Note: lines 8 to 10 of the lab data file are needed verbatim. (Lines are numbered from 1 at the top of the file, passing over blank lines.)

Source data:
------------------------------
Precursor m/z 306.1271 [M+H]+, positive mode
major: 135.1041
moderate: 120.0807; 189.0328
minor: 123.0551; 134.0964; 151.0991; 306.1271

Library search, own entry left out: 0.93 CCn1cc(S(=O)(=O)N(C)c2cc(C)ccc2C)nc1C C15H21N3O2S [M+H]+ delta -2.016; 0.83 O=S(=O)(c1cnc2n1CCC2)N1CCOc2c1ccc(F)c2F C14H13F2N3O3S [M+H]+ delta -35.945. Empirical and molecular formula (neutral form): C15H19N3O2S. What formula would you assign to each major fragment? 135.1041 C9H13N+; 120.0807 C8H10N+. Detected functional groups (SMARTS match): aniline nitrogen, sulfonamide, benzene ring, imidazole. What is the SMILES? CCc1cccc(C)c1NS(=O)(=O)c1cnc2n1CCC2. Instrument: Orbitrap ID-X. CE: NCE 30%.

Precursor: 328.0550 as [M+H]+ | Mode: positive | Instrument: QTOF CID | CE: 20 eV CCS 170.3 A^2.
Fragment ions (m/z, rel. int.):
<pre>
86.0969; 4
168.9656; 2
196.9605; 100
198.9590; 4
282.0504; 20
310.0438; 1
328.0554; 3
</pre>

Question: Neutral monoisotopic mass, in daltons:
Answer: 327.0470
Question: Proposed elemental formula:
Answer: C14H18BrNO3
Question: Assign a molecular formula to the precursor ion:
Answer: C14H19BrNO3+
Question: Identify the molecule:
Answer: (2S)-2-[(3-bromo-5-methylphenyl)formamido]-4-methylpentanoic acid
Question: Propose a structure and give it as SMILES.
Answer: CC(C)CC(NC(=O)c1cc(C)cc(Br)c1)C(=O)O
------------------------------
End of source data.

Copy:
<pre>
86.0969; 4
168.9656; 2